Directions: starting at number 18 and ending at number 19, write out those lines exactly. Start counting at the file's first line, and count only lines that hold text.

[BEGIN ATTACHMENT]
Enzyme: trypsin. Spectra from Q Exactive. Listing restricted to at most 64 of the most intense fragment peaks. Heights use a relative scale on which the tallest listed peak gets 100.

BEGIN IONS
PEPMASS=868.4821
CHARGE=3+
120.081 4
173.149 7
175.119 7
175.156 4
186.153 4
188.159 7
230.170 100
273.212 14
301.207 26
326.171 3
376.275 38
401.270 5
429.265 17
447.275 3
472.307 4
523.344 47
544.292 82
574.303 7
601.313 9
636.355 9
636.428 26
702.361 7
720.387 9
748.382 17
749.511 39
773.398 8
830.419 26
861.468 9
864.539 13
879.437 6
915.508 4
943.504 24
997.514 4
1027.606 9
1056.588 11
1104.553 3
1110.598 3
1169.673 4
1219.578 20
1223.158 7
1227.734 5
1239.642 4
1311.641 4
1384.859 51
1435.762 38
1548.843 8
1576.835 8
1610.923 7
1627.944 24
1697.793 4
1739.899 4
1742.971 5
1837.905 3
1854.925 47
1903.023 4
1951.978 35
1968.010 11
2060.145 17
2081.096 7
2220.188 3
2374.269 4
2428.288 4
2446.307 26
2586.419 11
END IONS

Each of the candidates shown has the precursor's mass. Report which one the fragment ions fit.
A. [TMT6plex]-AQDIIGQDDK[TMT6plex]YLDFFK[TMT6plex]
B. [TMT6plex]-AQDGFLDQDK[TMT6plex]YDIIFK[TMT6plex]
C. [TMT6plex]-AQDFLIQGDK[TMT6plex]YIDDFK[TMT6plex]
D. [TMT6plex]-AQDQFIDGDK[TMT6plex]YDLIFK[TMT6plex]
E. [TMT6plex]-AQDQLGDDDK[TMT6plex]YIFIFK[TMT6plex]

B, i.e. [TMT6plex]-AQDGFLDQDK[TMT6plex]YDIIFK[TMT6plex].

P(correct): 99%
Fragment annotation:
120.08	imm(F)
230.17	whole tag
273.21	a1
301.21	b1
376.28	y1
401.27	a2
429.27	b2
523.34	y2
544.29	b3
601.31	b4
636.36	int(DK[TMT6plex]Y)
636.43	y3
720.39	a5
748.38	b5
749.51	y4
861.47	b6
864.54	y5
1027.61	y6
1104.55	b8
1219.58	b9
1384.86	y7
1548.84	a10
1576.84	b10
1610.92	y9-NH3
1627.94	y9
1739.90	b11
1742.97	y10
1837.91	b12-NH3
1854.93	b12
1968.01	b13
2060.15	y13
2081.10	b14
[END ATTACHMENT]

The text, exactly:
447.275 3
472.307 4